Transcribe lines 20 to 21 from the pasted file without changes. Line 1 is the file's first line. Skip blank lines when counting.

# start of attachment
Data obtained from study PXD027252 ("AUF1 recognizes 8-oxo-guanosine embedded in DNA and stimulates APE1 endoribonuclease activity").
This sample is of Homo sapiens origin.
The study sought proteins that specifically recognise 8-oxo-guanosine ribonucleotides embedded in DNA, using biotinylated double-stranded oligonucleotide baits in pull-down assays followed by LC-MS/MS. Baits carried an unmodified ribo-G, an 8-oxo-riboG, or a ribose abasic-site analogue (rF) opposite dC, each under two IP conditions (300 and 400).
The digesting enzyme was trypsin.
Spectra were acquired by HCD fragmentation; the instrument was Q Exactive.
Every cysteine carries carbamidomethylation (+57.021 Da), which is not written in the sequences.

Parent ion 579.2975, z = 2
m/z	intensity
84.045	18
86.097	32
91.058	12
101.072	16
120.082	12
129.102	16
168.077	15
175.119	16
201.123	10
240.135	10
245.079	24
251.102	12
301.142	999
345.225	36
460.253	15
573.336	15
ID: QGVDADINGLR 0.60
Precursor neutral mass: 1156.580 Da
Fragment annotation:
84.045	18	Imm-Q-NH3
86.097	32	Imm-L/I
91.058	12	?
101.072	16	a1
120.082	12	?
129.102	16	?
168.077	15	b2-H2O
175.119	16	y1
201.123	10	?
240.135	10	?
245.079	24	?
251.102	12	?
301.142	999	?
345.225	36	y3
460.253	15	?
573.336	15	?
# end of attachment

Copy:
251.102	12
301.142	999